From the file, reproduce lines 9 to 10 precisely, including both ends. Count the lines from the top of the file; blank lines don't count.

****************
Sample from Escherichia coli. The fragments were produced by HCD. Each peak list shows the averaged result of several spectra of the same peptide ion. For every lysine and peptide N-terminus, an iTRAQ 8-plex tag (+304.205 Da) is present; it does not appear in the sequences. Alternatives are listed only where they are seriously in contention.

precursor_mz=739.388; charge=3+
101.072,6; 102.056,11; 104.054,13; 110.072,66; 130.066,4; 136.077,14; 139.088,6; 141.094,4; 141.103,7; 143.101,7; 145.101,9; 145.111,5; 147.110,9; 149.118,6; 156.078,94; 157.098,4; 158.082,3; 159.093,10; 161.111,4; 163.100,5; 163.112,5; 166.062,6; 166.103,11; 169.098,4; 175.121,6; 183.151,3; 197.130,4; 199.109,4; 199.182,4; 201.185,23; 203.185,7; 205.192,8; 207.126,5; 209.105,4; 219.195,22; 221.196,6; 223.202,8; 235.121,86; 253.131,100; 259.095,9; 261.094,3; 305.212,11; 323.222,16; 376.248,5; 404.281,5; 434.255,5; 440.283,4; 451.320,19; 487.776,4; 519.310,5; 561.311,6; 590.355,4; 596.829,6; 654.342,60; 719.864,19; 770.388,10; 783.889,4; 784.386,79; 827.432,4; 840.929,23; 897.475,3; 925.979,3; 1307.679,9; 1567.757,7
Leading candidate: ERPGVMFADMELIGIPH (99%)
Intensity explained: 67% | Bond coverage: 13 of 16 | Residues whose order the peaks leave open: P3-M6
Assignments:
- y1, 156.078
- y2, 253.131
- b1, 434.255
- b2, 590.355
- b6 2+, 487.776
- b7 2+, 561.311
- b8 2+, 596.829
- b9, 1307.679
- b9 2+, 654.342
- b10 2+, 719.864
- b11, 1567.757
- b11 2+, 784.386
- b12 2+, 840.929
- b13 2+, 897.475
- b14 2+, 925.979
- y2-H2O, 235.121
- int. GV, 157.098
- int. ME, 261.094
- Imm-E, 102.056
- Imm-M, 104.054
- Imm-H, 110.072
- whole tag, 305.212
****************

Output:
- b1, 434.255
- b2, 590.355